One year after the Lord God brought the children of Israel out of the land of Egypt, — one year after he set his captive people free from the bondage, affliction and tyranny of Pharaoh and the Egyptians, — one year after the children of Israel cross over the Red Sea and sang Jehovah’s praise, in the fresh, sweet experience of divine deliverance, the Lord God commanded Moses to set up the Tabernacle and to set in order the things to be set in order. — And on the first day of the first month of Israel’s first new year, “Moses finished the work. Then a cloud covered the tent of the congregation, and the glory of the LORD filled the tabernacle.


The title of my message is — God’s Tabernacle God’s Salvation. The Tabernacle and everything connected with it was typical of our Lord Jesus Christ and of God’s salvation in and by him. Everything we read here refers to things spiritual. In the Book of Hebrews, the Spirit of God tells us that all these things were “The shadow of heavenly things” (8:5), — “The patterns of things in the heavens (9:23), “ — “The figures of the true” (9:24). Those blind to spiritual things see neither beauty nor meaning in this wonderful arrangement; but the Tabernacle was God’s own picture to his people of “good things to come (Hebrews 9:11; 10:1). When we read about it, we ought to always pray “Open thou mine eyes to behold wondrous things out of thy law” (Psalm 119:18), for the law of God relating to the Tabernacle is full of truly wondrous things.


1.    Its Purpose


The very purpose for the Tabernacle was wondrous. It was to be a sanctuary for God, that the holy Lord God might dwell among men (Exodus 25:8). The triune Jehovah so loved his people, the people of his choice, whom he had redeemed and delivered out of the hands of Pharaoh, that he desired a place for himself, that his presence might abide with them.


That Tabernacle typified the incarnate Christ, our blessed Savior, the Lord Jesus, Immanuel, in, with and by whom God dwells with us and we with him, both now and forever (Hebrews 9:11). — Imagine that! The Almighty desires to dwell with us; and in Christ he does! — “Ye are the temple of God!” O Spirit of God, make my heart truly a sanctuary for my God!


2.    Its Priests


In verses 12-16 we read about Aaron and his sons, God’s priests. Here are five things that were done for Aaron the high priest and for his sons, who were made priests with him. Without these five things, they could not minister before God, they could not serve in the Tabernacle, they could not function in the priest’s office. These five things were done for Christ and are done for all he makes priests unto God.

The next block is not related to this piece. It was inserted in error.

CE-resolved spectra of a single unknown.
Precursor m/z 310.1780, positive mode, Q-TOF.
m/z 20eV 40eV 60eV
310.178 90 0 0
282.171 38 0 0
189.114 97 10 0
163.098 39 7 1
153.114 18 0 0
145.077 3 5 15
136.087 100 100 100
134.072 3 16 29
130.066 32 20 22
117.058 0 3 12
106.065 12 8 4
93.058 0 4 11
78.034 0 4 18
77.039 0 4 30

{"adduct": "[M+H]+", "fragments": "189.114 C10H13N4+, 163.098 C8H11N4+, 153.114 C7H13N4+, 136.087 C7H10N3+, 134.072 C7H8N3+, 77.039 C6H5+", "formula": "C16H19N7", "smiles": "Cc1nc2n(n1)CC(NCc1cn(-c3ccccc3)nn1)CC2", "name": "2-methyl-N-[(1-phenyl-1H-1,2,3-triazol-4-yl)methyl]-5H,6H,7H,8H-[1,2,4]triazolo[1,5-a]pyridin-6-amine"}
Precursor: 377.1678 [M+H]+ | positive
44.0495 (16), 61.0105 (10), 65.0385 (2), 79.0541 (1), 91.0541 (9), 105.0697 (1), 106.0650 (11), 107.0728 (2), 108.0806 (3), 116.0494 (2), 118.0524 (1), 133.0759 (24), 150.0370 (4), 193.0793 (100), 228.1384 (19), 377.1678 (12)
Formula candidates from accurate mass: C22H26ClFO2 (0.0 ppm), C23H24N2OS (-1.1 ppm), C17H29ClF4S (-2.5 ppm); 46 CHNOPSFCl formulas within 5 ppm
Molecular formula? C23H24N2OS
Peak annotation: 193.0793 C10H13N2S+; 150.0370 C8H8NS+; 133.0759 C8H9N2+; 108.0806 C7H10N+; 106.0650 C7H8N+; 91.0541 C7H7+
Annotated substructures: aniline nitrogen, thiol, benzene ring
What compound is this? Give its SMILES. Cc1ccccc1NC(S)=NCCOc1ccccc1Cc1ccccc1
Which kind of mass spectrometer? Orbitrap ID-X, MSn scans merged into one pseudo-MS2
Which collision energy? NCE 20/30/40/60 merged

1.    The priest was chosen by God.

2.    The priest was washed with holy water (clean).

3.    The priest was clothed with holy garments.

4.    The priest anointed with holy oil.

5.    The priest was sanctified.


3.    Its Time


There seems to be something very singular about the time God appointed for the Tabernacle to be raised. We are told in verse 17 — “On the first month, on the first day of the month, the tabernacle was reared up.” The house of God was to be set up on Israel’s “New Year’s Day.” The erection of the Tabernacle symbolized a new beginning, a new beginning and more, — a new beginning with God! Now that is significant (2 Corinthians 5:17).


“Therefore if any man be in Christ, he is a new creature: old things are passed away; behold, all things are become new.” (2 Corinthians 5:17)


4.    Its Structure


The Tabernacle was a very simple structure. Yet, its very structure was wondrous. Everything had to be made and set in order according to the pattern shown to Moses on the mount. —— In the worship of God, everything must be done according to his order. — “We sought him not after the due order!


The sockets which formed the foundation (v. 18) were made of solid silver. That silver came from the “atonement money” (Exodus 38). So those golden boards all around the Tabernacle, representing as they do God’s elect standing before him, stood upon that which represented redemption by blood atonement, redemption by the precious blood of the Lord Jesus Christ.


Those boards, built upon the sockets of ransom money, were “fitly joined together” and strengthened by the “bars thereof” — as encircling arms of omnipotent power and grace — represent our standing in Christ, and our union one with another within the everlasting arms of divine strength and faithfulness.

Š      The bars encircling the boards speak of us in Christ.

Š      The middle bar, shot through the boards, speaks of Christ in us. — “Christ in you, the hope of glory!


5.    Its Contents


All the contents of the Tabernacle spoke of things truly wondrous. The Tabernacle itself was divided into three parts: “The Holiest of all,” “The Holy Place,” and “The Court.


In the “Holiest of all” Moses was commanded to place the ark of the covenant, which contained the tables of the broken law, — broken by us and repaired, fulfilled and satisfied by Christ. The lid covering the ark was called “the mercy-seat.” There God promised to meet with his people (vv. 20-21; 25:22).